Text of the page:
Mela raga #51
Uttaranga: Go (3)
Swaras: Sa Re1 Ga3 Ma2 Pa Dha1 Ni3 Sa
This raga is very similar to Mayamalavagowla, the first raga taught to students of Carnatic music. The only difference is in the Ma (Prati madhyama rather than Shuddha madhyama, i.e. 1 semitone higher). This one change, however, gives the raga an entirely different flavor, somewhat more mystical and eerie.
The raga has an interesting and complicated history. (This will get hairy, and if you havent yet, you need to read The Melakartha ragas and Katapayadi Sutra first). Today, the raga Pantuvarali is identical to Kamavardhini in scale (the nadas, or patterns, are slightly different), and the raga Shubhapantuvarali, the 45th Mela, is completely different. But Kamavardhini itself only came into existence in the 19th century when the Melakartha system was being codified. Prior to this, Kamavardhini was known as Ramakriya and Pantuvarali referred to present-day Shubhapantuvarali.
As time went on, Ramakriya began to be referred to more and more as Pantuvarali; various Thyagaraja (a major composer in Carnatic music, comparable to Bach or Beethoven) songs in present-day Kamavardhini are referred to in texts of a similar period as either Ramakriya or Pantuvarali. Then, when the Melakartha system was codified, prefixes were added on to old raga names or entirely new names were invented in order for it all to conform to the Katapayadi Sutra. Ramakriya was one of the ragas given a new name, Kamavardhini, while Pantuvarali (as in, the 45th Mela) was given the Shubha- prefix, so "Pantuvarali" itself didn't officially refer to anything.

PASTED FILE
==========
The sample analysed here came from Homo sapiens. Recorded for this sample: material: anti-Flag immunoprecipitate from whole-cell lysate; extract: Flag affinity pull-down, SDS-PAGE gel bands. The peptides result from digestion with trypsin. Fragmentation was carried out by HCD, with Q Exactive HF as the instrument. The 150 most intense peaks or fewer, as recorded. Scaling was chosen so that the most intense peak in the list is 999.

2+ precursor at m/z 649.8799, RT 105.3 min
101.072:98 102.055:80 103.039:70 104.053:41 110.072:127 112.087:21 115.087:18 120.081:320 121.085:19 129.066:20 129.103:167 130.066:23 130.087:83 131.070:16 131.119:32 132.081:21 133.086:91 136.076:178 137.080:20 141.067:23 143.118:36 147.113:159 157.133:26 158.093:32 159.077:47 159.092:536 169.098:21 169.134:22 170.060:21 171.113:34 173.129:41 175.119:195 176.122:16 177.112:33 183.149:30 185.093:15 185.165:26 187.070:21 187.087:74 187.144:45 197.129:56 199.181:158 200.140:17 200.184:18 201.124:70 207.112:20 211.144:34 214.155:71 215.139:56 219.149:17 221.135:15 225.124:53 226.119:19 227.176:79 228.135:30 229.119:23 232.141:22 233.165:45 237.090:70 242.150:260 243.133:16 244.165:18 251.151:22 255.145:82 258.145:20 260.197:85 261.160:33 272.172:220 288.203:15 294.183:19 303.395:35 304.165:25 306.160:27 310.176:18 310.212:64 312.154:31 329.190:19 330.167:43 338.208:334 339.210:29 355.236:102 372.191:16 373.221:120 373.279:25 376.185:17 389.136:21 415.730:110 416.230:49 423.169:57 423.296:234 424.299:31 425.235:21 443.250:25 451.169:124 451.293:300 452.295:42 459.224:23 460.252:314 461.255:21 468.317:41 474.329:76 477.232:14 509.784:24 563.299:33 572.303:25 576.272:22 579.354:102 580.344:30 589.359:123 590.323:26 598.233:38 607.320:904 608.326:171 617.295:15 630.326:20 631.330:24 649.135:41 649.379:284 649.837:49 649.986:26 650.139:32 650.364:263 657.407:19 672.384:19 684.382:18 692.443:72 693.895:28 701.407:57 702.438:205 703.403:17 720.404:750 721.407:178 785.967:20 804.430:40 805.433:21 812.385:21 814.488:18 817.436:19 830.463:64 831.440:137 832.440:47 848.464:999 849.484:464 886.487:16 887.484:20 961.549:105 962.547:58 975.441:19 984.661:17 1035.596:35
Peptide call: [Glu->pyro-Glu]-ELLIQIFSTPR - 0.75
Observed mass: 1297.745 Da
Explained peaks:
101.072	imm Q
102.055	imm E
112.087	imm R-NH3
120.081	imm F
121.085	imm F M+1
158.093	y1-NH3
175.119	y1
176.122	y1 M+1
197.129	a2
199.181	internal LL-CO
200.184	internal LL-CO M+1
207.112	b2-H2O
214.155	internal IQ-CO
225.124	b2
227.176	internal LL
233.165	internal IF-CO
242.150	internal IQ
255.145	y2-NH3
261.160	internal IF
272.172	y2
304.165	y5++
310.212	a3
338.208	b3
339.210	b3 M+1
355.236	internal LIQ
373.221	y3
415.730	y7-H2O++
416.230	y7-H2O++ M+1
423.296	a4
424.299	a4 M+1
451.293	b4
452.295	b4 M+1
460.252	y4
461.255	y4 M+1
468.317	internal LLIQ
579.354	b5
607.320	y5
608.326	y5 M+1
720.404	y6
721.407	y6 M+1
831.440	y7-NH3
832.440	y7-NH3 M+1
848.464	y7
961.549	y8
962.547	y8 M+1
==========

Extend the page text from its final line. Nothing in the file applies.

Unofficially, however, "Pantuvarali" began to gain currency as a synonym for Kamavardhini, and today certain songs are always referred to, by custom, as being in Pantuvarali and others in Kamavardhini, even though the ragas are technically the same. Because of the different songset that the two ragas have, however, the patterns in which the two ragas are sung are slightly different and there is a discernably different flavor to Pantuvarali as opposed to Kamavardhini.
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